http://blogs.orlandoweekly.com/index.php/2012/09/vod-review-my-sucky-teen-romance-emily-hagins-2012-3-stars/

To be candid, after seeing the 2009 documentary Zombie Girl, the chronicle of a 12 year old Texas girl named Emily Hagins and her struggled to try and juggle life, middle school and directing her first feature zombie film, I never expected to hear about her again. Like the kids who made a frame-by-frame reenactment of Raiders of the Lost Ark, I thought it was  a cool story, but one that would go no further.

Three years later, though, and here I am talking about her, as her latest feature — the vampire comedy My Sucky Teen Romance – starts its run on VOD. Now nineteen years old and more sure of herself, the movie is a substantial jump up in quality, as you’d expect.

A one-last-hurrah high school movie, My Sucky Teen Romancetakes its starting point from a mutual dislike of teenage vampire culture that Kate (Elaine Hurt) and Allison (Lauren Lee) share as they prepare to head to a sci-fi convention to blow out Kate’s last weekend in town before heading off for college. They are cute and vibrant girls, nothing like the typical riff raff (such as myself) you’d expect to find at a sci-fi convention, and that’s a joke Hagins somewhat annoyingly goes out of her way to make at times, casting the sloppiest, saddest group of middle-aged dorks to fill out the background.

It all goes wrong, of course, when Kate’s long time crush, a grocery clerk named Paul (Patrick Delgado) shows up dressed as a vampire. The thing is, he really is a vampire. His motives hidden from view, he splits his time casing the convention goers, waiting for a specific panel about vampires to take place and mired in awkward sexual tension with Kate, whom he accidentally bites, turning her as well.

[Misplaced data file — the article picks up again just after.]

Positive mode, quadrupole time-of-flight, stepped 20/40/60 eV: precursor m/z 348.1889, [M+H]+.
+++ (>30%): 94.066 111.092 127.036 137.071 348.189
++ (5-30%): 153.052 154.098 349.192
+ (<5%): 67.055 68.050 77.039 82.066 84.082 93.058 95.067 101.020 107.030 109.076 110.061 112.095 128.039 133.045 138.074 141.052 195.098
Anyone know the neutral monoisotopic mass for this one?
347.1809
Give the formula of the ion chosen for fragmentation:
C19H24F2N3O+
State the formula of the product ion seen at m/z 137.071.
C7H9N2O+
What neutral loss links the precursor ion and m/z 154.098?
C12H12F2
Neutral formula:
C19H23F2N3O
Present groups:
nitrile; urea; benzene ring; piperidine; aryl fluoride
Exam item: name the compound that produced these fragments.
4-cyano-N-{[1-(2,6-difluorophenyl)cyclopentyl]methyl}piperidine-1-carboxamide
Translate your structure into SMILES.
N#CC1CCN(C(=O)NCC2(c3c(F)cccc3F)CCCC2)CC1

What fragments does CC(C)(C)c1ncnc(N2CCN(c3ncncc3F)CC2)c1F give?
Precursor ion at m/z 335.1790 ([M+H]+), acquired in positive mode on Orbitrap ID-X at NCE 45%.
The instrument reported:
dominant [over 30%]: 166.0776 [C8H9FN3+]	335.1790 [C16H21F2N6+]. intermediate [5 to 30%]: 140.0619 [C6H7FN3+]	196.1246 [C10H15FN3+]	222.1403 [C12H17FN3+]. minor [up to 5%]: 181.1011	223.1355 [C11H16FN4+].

Part of me wants to be hyper critical and say this isn’t a professional film, to play the Royal Tenenbaum ruining Margot’s play by saying it’s just a bunch of kids in vampire costumes, but the rest of me is screaming at that part, “shut the fuck up, gramps”. It’s true that it’s not a strict professional film, but it has the hallmarks of being on the path to future professional films for the young director. In most professions, youth is an assett, but not filmmaking. As vital as youth makes you, experience and broadened horizons is a far bigger key to filmmaking. It’s how you learn how and when to apply comic relief, and how to dip into pop culture sparingly, so you avoid making a films with a cultural time limit on it. But so many films these days arrive on screen like a dead fish staring back at you, and that’s something, for all its shortcomings, Hagins avoids nimbly here. There is a surprising subtlety to Kate and Paul’s story, as it intertwines with Jason’s (Santiago Dietche) story that you don’t see coming. It’s a joyful film, like how Shoot the Piano Player is a joyful film. It’s not on par with Truffaut’s second film, but Truffaut was 11 years older and maybe that makes all the difference.